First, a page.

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Despite recent rain, WNY remains under drought status

United States Drought Monitor

Although rain finally arrived in late summer and early fall, Western and Central New York remain under drought status, says the United States Drought Monitor. One climatologist says even if Hurricane Matthew takes a path that brings abundant rain to the region, it will have little impact on a drier-than-usual environment this year.

The National Weather Service estimates three and a half inches fell in Buffalo in September. The U.S. Drought Monitor, a collaboration involving the Department of Agriculture, National Oceanic and Atmospheric Administration and the University of Nebraska-Lincoln, lists Erie County as having "severe drought" conditions in its latest update, issued September 29.

Other parts of Western New York, including large sections of Genesee and Wyoming Counties, are classified in that update as having "extreme drought" conditions.

All that the recent rain has done really, says one climatologist, is prevent the drought from getting worse.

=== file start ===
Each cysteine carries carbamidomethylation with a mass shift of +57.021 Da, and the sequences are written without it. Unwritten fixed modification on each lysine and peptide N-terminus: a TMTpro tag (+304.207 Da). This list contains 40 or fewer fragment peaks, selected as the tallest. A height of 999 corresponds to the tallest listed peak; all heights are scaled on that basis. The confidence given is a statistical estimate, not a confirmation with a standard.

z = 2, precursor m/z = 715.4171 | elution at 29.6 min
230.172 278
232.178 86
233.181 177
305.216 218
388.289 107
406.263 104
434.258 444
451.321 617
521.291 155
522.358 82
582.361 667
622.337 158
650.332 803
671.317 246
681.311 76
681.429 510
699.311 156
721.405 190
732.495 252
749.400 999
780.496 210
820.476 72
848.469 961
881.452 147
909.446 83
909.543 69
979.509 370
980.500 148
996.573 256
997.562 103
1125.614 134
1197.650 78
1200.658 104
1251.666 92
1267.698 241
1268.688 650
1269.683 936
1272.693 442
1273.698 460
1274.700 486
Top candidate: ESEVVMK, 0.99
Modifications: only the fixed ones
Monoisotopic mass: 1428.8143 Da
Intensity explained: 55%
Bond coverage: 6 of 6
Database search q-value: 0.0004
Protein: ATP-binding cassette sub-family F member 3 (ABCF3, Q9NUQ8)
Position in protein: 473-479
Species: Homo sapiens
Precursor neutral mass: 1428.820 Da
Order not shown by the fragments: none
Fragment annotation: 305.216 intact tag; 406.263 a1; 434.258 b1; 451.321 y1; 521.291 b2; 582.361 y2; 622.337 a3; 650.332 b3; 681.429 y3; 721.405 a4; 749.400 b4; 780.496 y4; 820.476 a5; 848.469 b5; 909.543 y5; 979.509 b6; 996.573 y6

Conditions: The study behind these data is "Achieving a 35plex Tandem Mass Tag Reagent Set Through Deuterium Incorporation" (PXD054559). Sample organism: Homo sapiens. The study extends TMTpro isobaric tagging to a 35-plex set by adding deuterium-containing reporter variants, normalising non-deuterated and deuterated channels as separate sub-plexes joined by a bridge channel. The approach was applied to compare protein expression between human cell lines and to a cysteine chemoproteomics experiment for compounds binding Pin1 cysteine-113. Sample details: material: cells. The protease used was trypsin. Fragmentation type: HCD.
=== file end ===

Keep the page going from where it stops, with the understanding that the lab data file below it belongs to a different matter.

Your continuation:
"It's still beneficial. Any rain we get, we're thankful for," said Jessica Spaccio with the Northeast Regional Climate Center. "It will help with current conditions. It will help the drought from getting any worse and keep us at a status quo." 

Hurricane Matthew, which made landfall Tuesday morning in Haiti, could bring a large amount of rain into the Northeastern U.S. if it follows a favorable path. But even if it soaks the region, Spaccio says it may have less of an overall impact than what most may think.

"The ground, especially when it's dry, can only hold so much moisture," Spaccio said. "If too much rain falls at once, a lot of it is lost to run-off. It runs off and goes out into the rivers instead of soaking into the ground and helping our soil and ground conditions."

The National Weather Service, meanwhile, is forecasting above-average temperatures for the month of October. The level of precipitation, though, seems to be an even bet according to its latest 30-day outlook.

"Usually, once we get into fall, sometimes conditions do improve. The weather conditions change and sometimes we'll see more rain," Spaccio said. "Another thing we see in the fall is leaf-off. The trees will lose their leaves and that will help because the trees need less moisture out of the ground."

WXXI Rochester contributed to this report.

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